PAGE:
Her eyebrows went up, but then she nodded. "Being Connor MacLeod again has been good for him. And giving his name to his children. He's always wanted that."
So did Duncan. Maybe someday…
"How does it feel?" she asked. "To be Duncan MacLeod again?"
"Good. But different."
"Because you're different?" she asked.
Duncan considered that. "Maybe." Living under another name had changed him. But just plain living had changed him, too, and as of next week, he'd have four-hundred-thirty-eight years of that. No matter. "Duncan MacLeod is who I am, and who I'll always be." It was long past his turn to ask her a question. "Is Cassandra the name your father gave you?"
"No," she said, her eyes going distant, looking into the past. "That name is gone. That girl died, long ago." Cassandra focused on him, returning to the here and now. "The lady of the temple told me what I was, and then she gave me my name." She smiled as she repeated his phrase: "Cassandra is who I am, and who I'll always be."
"As Connor will always be Connor."
She nodded, her smile lingering, then prodded, "And Methos?"
"I suppose. He's had that name for five thousand years."
"But he hasn't used it for the last two thousand years." The words sharpened. "Except with you."
"And with Amanda and Dawson," Duncan pointed out. "And with you."
"He had no choice with me. I knew his name."
And his past. The words went unsaid between them. Silence could be sharp, too. So could secrets; they all knew that.
"What can I do for you, Duncan?" Cassandra asked suddenly, warm and friendly again. "This isn't simply a social visit."
"No," he agreed. "You and I never go to each other unless we need something."
"True enough," she said, almost sadly. "Though I do take pleasure in your company, Duncan, and I would like to be your friend. And so, if I can help you now, I will. What can I do for you?" she asked once again.
"Have you heard of any Immortals being shot and then beheaded?"
"Not recently. But you have?"
"In Fiji, back in September." He gave her the details while she took notes.
"I'll look into it, and let you know if it seems to be a pattern," she said.
"Going to ask your Watcher contact?" he asked.
"Keeping track of these things is their job."
That wasn't, Duncan realized, either a yes or a no. What other sources of information did she have? The internet, of course, but everyone had that. Detective agencies. Other Immortals – she kept in touch with quite a few, much like Darius had, and Duncan knew that both Amanda and Elena liked to gossip. At least one Watcher spy reported to Cassandra. Maybe other mortals, too, perhaps recruited from the Phinyx Foundation. "Keeping your set of Chronicles up to date, Cassandra?" he asked.
"No, that would be too much work," she replied. "I do keep a database with names and locations of known Immortals, and I try to keep up with who's been killed."
"Don't we all," Duncan murmured. But Cassandra's database was extensive, which of course why he was here. It shouldn't be hard to ask this one simple question of her, and yet… it was. Was the reason pride? A desire for privacy? A reluctance to expose this want—this need—in him? Especially to her? But what business was it of hers? None at all. And it wasn't as if he were the only one interested; she'd been the first to bring up his name. "I'm looking for Methos," Duncan said.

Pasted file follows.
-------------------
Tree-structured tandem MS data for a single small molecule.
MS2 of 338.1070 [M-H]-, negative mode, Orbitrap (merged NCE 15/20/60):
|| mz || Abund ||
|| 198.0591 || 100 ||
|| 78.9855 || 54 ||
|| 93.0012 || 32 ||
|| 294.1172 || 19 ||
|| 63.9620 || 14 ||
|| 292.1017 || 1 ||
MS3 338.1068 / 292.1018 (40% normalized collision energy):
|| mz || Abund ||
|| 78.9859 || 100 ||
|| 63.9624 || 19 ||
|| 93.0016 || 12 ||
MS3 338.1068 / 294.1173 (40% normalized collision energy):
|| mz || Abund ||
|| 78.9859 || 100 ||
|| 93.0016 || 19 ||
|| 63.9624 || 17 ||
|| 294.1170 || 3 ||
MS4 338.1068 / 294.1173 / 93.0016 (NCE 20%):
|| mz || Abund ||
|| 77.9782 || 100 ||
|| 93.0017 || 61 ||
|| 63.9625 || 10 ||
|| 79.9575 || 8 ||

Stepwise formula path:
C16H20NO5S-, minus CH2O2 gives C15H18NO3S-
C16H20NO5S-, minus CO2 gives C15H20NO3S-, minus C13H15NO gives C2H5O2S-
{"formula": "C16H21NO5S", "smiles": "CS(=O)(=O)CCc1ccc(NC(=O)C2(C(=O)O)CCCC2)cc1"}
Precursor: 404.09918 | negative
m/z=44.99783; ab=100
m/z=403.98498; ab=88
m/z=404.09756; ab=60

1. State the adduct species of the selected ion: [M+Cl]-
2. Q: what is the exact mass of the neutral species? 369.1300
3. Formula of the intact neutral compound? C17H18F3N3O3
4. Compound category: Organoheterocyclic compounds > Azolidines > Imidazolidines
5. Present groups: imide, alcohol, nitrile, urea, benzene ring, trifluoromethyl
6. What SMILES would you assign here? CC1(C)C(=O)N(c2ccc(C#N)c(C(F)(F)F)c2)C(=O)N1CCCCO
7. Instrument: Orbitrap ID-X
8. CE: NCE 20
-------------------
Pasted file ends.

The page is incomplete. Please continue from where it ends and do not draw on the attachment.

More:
Cassandra, annoyingly enough, did not seem surprised. "Have you asked Emory Dawson?"
"She said she couldn't help." Though that didn't mean she didn't know. Not that Emory would lie to him, but she would protect Methos's privacy, if he'd asked her to. She'd been good at keeping secrets even before she'd met Joe Dawson; ten years of marriage to a Watcher had just given her extra practice. Had Methos asked her to keep quiet? And if so, why? Duncan hadn't wanted to put Emory on the spot, so he hadn't pressed her for more information. Cassandra was another story. "Do you know where he is?"
"No. I'm sorry, Duncan, I can't help you, either."
"I thought you kept track of him."
"I try," she said dryly. "Sometimes I even succeed. But mostly, I have to wait for him to come to me."
So had Duncan, over the years. He was tired of waiting.
"The last time I saw him was two and a half years ago, at Alex's funeral," she said.
That was the last time Duncan had seen him, too. Methos hadn't come to Susan's funeral; Duncan hadn't known how to reach him. Four days after, flowers had arrived, with a card that read only, "My deepest condolences. M."
"He was living in Toronto then," Cassandra continued, "studying engineering at university, but he finished his degree and left this last May. Amanda might know where he went."
She didn't. Duncan had already asked. "Thanks anyway, Cassandra," he said.
"If he contacts me, I'll tell him you'd like to see him," she offered.
Methos knew that already. Or he should. Duncan let it go with a nod and moved on. "So, what did you and the president have to talk about today?"
She set her pen down and looked directly at him before she answered. "His daughter would like to have a child. He called to see how the fertility research was going."
"And how is it going?"
"Is that all you talked about?"
"Oh no, Tom and I are old friends. We talked about his dog, his wife, his golf game, and his strategy for reelection in the fall. He's worried about the coalition of Reds and Blues holding together, especially with Texas and New England each threatening to secede because of the other's laws."